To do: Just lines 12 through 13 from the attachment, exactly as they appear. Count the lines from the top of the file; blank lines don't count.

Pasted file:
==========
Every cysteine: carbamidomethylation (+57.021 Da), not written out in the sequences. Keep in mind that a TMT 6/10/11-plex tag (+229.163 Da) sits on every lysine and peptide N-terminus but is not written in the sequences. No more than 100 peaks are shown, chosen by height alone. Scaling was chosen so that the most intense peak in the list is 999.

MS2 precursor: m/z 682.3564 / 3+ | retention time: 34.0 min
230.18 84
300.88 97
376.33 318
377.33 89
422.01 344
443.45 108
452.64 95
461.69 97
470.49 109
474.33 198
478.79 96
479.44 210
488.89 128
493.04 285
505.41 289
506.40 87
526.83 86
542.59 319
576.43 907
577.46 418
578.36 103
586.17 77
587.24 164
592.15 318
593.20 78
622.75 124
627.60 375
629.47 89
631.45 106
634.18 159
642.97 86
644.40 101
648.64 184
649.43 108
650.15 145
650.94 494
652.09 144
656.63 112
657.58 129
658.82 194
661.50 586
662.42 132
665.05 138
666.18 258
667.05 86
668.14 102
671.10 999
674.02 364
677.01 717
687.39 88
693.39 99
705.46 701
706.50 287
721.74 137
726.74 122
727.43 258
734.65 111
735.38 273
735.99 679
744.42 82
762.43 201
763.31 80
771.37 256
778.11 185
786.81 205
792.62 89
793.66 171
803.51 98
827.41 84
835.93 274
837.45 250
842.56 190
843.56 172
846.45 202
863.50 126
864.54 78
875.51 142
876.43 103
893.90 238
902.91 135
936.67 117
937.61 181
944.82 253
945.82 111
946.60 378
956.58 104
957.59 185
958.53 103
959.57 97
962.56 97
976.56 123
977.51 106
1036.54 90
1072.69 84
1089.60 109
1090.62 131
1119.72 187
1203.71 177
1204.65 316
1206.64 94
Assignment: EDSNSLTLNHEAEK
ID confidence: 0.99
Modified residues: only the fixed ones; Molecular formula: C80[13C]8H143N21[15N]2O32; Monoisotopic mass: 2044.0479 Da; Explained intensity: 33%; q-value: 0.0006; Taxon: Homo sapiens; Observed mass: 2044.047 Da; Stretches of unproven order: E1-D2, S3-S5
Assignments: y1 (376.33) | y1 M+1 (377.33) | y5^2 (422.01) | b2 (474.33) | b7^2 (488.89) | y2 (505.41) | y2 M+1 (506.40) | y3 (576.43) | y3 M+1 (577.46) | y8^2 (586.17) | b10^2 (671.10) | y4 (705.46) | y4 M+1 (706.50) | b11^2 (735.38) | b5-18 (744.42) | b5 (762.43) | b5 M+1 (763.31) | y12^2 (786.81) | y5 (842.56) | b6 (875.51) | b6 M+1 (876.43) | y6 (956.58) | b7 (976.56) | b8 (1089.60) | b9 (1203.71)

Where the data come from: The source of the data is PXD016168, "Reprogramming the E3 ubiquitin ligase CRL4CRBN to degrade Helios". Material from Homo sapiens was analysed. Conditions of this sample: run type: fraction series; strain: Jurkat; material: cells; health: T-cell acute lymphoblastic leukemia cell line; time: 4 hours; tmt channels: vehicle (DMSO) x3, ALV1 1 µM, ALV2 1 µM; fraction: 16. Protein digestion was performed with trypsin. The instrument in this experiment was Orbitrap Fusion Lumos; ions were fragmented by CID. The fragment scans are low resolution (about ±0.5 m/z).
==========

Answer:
474.33 198
478.79 96